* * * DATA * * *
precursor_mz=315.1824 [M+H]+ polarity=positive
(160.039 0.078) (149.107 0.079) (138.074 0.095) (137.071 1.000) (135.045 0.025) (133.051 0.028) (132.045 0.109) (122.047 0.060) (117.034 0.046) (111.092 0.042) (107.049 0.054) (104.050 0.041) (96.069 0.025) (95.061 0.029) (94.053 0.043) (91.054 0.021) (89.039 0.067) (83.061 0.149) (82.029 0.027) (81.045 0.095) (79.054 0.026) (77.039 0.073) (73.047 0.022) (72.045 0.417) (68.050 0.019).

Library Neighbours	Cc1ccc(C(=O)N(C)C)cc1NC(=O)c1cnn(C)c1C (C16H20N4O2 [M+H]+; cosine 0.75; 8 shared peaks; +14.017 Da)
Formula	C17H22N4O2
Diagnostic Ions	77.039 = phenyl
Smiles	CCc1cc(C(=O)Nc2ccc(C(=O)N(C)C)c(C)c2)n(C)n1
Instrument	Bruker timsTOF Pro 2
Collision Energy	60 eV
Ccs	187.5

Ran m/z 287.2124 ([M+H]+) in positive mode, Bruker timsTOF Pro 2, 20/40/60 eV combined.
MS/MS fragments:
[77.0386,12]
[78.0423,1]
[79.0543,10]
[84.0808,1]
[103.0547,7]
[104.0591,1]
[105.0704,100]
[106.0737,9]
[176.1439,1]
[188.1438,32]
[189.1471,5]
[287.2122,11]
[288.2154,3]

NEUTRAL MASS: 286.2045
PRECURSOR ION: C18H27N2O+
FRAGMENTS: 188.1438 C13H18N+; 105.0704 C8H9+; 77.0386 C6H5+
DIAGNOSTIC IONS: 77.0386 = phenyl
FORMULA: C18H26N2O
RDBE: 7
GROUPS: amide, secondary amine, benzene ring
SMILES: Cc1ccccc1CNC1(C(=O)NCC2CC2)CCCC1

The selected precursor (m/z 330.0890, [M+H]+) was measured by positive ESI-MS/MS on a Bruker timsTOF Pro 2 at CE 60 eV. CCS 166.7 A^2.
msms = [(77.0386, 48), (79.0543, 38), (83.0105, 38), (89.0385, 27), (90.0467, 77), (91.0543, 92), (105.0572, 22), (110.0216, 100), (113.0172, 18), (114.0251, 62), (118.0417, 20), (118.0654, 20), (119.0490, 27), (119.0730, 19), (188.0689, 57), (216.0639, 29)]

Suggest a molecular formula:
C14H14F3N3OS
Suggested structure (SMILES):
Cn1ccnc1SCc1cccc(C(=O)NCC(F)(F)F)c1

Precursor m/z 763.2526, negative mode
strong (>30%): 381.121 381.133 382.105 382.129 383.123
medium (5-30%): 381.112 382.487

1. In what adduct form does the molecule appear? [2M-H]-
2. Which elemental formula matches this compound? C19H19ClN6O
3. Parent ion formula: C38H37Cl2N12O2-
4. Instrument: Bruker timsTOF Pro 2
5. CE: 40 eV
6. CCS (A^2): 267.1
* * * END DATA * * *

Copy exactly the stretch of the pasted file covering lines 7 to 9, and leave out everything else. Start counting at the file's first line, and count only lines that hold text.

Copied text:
Instrument	Bruker timsTOF Pro 2
Collision Energy	60 eV
Ccs	187.5